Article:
The Magazine

Miami Vise

A Cuban-American cop gets caught in a web of allegiances.

Dec 3, 2012, Vol. 18, No. 12 • By BRIAN MURRAY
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Nestor’s life is brightened, however, when he befriends Ghislaine Lantier, a pretty college student looking to do some good in the world. Ghislaine is sympathetically drawn, unlike her father, a Haitian-born professor whose sense of high status derives from his belief that he is “essentially European,” a “descendant of the prominent de Lantiers of Normandy.” He believes he is therefore intrinsically superior to all those ill-educated, dark-skinned Haitians who have also made their way to Miami, bringing along their rural superstitions and their “language for primitives,” Creole. Back in Haiti, 

no family like his, the Lantiers, even looked at really black Haitians. Didn’t so much as waste a glance on them .  .  . couldn’t even see them unless they were physically in the way.

With his own particular snobbery, Professor Lantier represents the infatuation with ancestry—with “blood”—that Wolfe finds resilient not only in Miami but everywhere the supposed wonders of multiculturalism have taken hold. In Wolfe’s view, it’s no accident that this fixation upon ethnicity and race has come to the fore. It is yet another symptom of cultural fragmentation. It’s the soil in which tribal animosities find nourishment and thrive. “The secret about Miami,” notes one character, “is that everybody hates everybody.”

Wolfe has a long record of mocking the reigning clichés of the cultural left, and works like Radical Chic—his acid account of Leonard Bernstein’s courtship of the Black Panthers—retain their relevance and sting. Back in the day, Wolfe even poked fun at the New Yorker and the New York Review of Books, and, as a result, it’s not surprising to find his novels dismissed with disdain. When A Man in Full first appeared, both Norman Mailer and John Updike gave it a poor grade, noting that while Wolfe was trying hard, he obviously lacked the talent and the “noble purpose” (Mailer’s phrase) to merit the serious consideration of his literary betters. Updike deducted points because Wolfe “failed to be exquisite.”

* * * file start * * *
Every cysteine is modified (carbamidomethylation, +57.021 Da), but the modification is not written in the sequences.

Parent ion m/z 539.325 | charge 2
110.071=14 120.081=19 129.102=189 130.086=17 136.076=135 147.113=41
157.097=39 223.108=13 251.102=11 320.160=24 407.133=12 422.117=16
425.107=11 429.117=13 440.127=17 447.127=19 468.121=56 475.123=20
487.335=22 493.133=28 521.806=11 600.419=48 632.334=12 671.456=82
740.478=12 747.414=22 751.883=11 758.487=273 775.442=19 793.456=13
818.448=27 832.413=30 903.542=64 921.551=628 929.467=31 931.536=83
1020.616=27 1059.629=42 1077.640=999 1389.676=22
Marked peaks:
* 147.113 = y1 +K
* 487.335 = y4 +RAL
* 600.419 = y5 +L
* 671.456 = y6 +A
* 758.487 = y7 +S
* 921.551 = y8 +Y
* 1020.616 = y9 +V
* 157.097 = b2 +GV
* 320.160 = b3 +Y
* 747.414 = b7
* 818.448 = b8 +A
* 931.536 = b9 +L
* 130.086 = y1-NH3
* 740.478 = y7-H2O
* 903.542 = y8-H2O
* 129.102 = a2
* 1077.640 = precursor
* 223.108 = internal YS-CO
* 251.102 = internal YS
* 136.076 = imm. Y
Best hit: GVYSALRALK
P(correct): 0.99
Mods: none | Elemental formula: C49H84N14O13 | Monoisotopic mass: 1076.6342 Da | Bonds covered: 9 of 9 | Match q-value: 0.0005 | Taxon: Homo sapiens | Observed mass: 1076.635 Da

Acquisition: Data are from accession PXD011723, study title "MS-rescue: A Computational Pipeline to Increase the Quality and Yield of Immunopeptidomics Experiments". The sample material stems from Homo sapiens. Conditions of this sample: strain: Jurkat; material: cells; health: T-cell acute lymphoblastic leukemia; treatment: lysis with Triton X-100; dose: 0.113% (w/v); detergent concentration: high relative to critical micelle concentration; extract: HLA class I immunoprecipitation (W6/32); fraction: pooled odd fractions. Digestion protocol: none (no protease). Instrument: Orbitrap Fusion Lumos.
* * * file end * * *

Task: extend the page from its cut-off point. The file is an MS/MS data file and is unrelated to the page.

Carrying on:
Surely they knew better. Back to Blood is not Wolfe’s best book; after a strong start it grows diffuse, and several intriguing characters, including Nestor’s hardworking father, leave the stage. Still, it offers much of what Wolfe’s many readers have long enjoyed, including a profusion of apt and vivid details and a parade of characters who are both preposterously overdrawn and yet recognizably true. Back to Blood also confirms that Wolfe isn’t really a Zola-like realist, despite his well-informed sociological interests and his fondness for constructing multiplotted page-turners on Victorian-era platforms. He’s a great comic writer with a special gift for timely satire. It’s absurd to complain that Wolfe doesn’t write exquisite prose. It’s like blaming Hogarth because he doesn’t paint like Vermeer.  

And although he’s often described as a conservative, Wolfe is much closer to Mark Twain than to, say, G. K. Chesterton. Like Twain, he targets pomposity in all of its rich and varied forms. And like Twain, he’s a skeptic who, in recent years, has taken to using Zola’s old term, “the human beast.” For Wolfe, man is a curious creature, preoccupied with gaining status and avoiding humiliation, and made unique not because he has a soul but because he has developed speech as a great and powerful tool. 

And yet, there has always been something faintly ministerial about this lapsed Presbyterian from Richmond, the mannerly man in the crisp white suit. Unlike Twain, Wolfe does not take aim at religious faith. In fact, at least since The Me Decade (1976), Wolfe has implicitly lamented the decline of the old systems of belief and the rise of shabbier creeds peddled to his unmoored countrymen in a media-made culture that, by all appearances, has happily accepted the death of God. 

In recent interviews, Wolfe has also made the point that Nietzsche’s dire prediction of “the total eclipse of all values” is, by the looks of it, coming to pass. “Anyone who thinks religion is bad for society,” Wolfe has said, “is out of his mind.” And so, beneath the comedy of his recent fiction, one detects the same fear that gripped Magdalena at the Columbus Day Regatta, even as her loony lover, Norman Lewis, urges her to relax and enjoy the view. This lurid carnival, Lewis explains, is “an extraordinary preview of the looming un-human, thoroughly animal, fate of Man!” It is “Man’s behavior at the level of bonobos and baboons .  .  . a picture of mankind with all the rules removed.” 

It is also the grim picture that this sprawling and funny novel provides. 

Brian Murray teaches at Loyola University Maryland.